He made her a stiff bow, but hardly glanced at her, and immediately addressed Klaus. “Are you coming to the meeting tomorrow night, Lehmann? Good. I shall speak on the disarmament clauses of the Treaty of Versailles. These clauses have already been broken by every signatory to the Treaty except, possibly, England, and even that may not be true. I expect they have something up their sleeves—”

He talked at length, continued rudely to ignore his hostess. When he had gone Ludmilla burst out laughing.

“I haven’t been so entertained for a long while. Your savior of Germany is the funniest little man I have ever met.”

“I have never seen him in a lady’s company before, though it did not occur to me till now. There are stories going round of his rudeness to women, but--”

“Not so much rudeness as—I don’t think there’s a word for it. Like the way you treat a tiresome fly, shoo! Be off!”

“I will not bring him here again.”

“Probably it is the fault of his upbringing. His mother should have slapped him oftener, and a great deal harder. My dear, what a lot he talks!”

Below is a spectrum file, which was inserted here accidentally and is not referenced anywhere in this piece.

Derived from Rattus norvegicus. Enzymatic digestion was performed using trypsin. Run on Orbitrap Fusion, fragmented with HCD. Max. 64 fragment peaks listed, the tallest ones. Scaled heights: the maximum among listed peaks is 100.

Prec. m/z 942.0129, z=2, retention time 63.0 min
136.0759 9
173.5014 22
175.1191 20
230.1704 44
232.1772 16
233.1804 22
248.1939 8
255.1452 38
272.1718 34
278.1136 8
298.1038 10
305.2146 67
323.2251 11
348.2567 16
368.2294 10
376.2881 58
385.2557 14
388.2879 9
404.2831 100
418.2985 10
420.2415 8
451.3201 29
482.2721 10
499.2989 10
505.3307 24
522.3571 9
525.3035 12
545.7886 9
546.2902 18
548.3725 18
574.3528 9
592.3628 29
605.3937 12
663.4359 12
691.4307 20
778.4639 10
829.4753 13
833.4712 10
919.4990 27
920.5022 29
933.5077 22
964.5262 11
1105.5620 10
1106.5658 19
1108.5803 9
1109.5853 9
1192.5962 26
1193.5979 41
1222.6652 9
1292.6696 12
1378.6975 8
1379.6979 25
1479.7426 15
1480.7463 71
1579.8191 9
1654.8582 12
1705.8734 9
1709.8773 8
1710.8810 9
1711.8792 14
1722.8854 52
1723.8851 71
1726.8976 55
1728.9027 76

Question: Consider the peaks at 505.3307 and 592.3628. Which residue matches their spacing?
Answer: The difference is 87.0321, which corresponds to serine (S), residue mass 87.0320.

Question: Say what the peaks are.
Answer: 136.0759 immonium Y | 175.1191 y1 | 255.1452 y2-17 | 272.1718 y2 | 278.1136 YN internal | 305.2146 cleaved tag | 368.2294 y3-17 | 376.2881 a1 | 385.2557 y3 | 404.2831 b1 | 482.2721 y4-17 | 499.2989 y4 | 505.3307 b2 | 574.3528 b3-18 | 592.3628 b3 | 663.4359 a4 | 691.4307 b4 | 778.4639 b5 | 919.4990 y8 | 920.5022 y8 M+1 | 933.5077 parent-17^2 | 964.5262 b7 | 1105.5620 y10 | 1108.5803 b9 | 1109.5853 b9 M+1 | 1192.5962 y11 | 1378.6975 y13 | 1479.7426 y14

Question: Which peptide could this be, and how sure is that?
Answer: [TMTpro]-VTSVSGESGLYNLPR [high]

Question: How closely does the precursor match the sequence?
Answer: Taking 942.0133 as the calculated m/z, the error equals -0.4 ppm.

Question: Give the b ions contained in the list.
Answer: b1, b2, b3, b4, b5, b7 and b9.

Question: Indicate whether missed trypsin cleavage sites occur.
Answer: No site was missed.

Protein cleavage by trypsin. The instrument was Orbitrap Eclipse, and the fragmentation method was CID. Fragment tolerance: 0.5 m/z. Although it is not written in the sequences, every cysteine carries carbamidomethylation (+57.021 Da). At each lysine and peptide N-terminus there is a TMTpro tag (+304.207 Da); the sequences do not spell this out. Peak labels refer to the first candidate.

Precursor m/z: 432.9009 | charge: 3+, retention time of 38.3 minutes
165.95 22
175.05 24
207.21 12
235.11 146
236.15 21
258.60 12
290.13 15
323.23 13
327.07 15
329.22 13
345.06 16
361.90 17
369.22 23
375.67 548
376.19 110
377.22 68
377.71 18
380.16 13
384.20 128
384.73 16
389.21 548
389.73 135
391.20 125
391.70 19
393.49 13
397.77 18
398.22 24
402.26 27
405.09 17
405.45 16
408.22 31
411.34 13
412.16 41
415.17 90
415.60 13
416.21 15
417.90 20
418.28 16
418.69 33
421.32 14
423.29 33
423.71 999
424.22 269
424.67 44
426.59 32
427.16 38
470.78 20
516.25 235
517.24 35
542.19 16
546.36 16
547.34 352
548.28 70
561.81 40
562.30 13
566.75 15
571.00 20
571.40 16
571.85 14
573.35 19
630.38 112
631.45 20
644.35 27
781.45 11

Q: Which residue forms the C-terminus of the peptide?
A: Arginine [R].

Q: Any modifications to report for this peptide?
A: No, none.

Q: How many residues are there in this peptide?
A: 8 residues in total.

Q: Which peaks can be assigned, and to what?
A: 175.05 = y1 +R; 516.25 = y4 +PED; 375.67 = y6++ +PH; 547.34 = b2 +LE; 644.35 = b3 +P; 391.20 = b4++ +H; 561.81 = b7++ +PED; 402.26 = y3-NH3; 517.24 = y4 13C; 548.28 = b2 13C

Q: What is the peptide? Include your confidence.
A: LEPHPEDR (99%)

“That won’t matter if he can induce people to act. But it is a great pity that it’s bad manners to slap one’s guest. There is a lot to be said for one’s nursery days when one would have simply hit him on the head with a tin engine!”

DURING the next ten years Klaus Lehmann worked for the National Socialists, and was rewarded by seeing Germany rise from the dust and stand again among nations as an equal among equals. Prosperity returned, though slowly, step by step, wages meant something again, food was a thing one had every day, and once more the children laughed in the streets.